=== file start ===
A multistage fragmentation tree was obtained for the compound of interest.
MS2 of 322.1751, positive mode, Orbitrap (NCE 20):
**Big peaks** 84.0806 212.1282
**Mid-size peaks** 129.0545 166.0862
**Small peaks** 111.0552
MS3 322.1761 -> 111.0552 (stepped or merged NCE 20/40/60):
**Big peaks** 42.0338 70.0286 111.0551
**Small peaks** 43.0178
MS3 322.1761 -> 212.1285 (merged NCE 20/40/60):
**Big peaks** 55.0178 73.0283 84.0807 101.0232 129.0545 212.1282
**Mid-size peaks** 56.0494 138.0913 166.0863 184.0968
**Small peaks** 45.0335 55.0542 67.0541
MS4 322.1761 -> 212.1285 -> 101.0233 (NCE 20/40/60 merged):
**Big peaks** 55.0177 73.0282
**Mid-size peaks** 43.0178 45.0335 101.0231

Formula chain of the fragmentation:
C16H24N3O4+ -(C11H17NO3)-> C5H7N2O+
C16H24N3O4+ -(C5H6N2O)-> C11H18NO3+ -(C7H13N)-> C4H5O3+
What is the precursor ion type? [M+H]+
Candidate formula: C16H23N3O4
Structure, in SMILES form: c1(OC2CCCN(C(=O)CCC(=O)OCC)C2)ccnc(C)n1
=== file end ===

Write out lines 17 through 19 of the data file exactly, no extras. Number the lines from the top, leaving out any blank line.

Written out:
C16H24N3O4+ -(C11H17NO3)-> C5H7N2O+
C16H24N3O4+ -(C5H6N2O)-> C11H18NO3+ -(C7H13N)-> C4H5O3+
What is the precursor ion type? [M+H]+